In addition, make absolute certain that the other party is infringing on your IP. If you threaten legal action and you have no basis to do so, the other party may countersue you and seek a ‘declaratory judgment.’ You would then be sued in their jurisdiction, meaning that you would have to travel to their location only to get a ruling from the judge that the other party is not infringing. This is an expensive hassle to be sure, so again, be certain – and I mean absolute certain – that you have a case before sending a nasty cease-and-desist letter. This means contacting a lawyer and speaking with them to see if you actually have a case.

 

What’s the bottom line about cease-and-desist letters?

  1. Be polite – even if you are threatening legal action.
  2. Ensure you have a case when threatening legal action.

 

The DMCA takedown tactic

The Digital Millennium Copyright Act (DMCA) is convenient to take advantage of whenever a party infringes on your game. This is ideal for getting file sharing sites to remove your game after someone has uploaded it illegally for others to pirate and is also useful to send to companies like Apple or Google to ensure that they remove the infringing mobile game from their respective app stores. For example, if someone actually copies your game or your brand that is copyrighted, a DMCA notice can remove it completely from being downloaded digitally. This is a great tactic to use to avoid the cost of court fees and the time allotted to being in court as a whole.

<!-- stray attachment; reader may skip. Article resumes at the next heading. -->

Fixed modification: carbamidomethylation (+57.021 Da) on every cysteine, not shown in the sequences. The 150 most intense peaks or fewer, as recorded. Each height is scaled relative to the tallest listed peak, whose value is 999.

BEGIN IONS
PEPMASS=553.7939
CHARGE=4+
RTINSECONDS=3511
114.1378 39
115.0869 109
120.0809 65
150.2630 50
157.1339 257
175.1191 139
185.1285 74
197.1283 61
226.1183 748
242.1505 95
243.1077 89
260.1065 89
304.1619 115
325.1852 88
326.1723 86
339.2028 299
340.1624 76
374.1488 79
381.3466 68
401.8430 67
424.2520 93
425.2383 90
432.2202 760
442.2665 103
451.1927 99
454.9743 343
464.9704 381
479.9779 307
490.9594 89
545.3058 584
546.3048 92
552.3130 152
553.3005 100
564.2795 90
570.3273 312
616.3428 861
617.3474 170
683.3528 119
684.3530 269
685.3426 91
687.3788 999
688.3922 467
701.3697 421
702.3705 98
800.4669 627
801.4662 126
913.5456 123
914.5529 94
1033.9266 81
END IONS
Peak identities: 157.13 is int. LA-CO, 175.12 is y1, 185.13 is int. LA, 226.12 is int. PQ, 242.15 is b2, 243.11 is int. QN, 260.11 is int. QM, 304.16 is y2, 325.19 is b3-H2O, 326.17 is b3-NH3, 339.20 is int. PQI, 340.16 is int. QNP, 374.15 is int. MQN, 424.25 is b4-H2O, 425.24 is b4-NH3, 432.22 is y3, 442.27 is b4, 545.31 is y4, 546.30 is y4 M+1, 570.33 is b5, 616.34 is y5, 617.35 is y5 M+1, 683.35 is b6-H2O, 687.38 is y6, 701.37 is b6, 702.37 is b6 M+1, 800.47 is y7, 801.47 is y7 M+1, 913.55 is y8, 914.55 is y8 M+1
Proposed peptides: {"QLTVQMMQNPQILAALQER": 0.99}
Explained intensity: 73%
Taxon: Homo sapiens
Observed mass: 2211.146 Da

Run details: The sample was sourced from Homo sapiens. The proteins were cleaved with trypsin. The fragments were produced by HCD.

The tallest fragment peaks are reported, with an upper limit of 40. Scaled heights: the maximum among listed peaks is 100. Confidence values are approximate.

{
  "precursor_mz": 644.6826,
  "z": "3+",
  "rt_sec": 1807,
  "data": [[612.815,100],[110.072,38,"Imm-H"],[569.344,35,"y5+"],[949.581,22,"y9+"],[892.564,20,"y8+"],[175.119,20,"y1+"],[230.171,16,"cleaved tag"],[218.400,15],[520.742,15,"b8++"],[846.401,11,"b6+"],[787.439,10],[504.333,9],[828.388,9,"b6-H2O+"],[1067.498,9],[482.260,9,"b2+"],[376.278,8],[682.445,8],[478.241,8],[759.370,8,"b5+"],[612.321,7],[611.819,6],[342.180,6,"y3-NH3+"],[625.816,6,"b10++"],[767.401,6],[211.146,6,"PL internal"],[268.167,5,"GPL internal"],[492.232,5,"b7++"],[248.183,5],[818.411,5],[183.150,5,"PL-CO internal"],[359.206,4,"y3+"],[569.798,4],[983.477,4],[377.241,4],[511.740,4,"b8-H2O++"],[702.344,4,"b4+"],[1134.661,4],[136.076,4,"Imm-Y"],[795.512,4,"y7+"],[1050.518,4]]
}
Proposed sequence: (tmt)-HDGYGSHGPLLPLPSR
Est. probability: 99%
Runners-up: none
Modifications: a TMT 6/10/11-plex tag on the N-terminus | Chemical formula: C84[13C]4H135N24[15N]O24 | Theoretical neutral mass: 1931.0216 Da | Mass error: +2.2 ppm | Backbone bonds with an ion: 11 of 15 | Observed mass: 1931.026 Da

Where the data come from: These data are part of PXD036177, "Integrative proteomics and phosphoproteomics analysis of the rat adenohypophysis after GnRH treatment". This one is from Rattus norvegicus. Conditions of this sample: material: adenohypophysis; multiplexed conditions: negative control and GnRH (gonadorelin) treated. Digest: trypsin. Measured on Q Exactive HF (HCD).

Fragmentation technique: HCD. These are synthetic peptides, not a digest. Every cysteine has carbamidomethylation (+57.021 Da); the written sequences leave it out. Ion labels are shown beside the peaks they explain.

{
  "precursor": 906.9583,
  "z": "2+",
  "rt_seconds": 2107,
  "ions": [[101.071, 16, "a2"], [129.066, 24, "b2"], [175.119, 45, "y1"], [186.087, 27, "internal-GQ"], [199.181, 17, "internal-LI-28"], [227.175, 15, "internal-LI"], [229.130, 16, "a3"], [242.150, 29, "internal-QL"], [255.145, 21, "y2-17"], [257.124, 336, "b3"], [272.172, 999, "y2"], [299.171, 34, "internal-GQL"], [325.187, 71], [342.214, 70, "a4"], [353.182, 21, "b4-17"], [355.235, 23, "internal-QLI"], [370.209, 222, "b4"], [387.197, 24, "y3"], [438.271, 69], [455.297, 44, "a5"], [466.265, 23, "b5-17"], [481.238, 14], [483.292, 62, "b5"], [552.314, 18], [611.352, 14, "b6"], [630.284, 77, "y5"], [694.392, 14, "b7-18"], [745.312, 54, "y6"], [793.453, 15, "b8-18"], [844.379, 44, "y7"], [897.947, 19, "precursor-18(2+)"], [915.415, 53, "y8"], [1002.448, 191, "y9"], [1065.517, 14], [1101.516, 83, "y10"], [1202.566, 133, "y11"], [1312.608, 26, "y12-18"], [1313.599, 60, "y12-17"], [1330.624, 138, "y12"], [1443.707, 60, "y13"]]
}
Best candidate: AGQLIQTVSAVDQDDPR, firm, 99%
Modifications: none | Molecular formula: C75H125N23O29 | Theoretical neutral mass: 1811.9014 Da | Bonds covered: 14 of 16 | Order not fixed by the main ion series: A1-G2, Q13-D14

However, whenever you file a DMCA notice, it must contain very specific details that without a shadow but down states that your game is being infringed upon. This is vital to using the DMCA to your benefit, as both Apple and Google received millions of DMCA takedown notices every month. To ensure that you have all the details in place before issuing a DMCA, again, speak to a lawyer to ensure you have all the details in place so the infringing game will indeed be taken down.

These are just a few tactic seeking use to respond to IP theft correctly. When responding to IP theft, always remember that you are in the public’s eye. If you respond to IP theft ungraciously, this could put a bad taste in the public’s mouth and could harm your brain as a whole (despite how wrong the IP theft was to begin with). ‘Play your cards right’ so to speak, be professional, and you will get through this type of situation unscathed.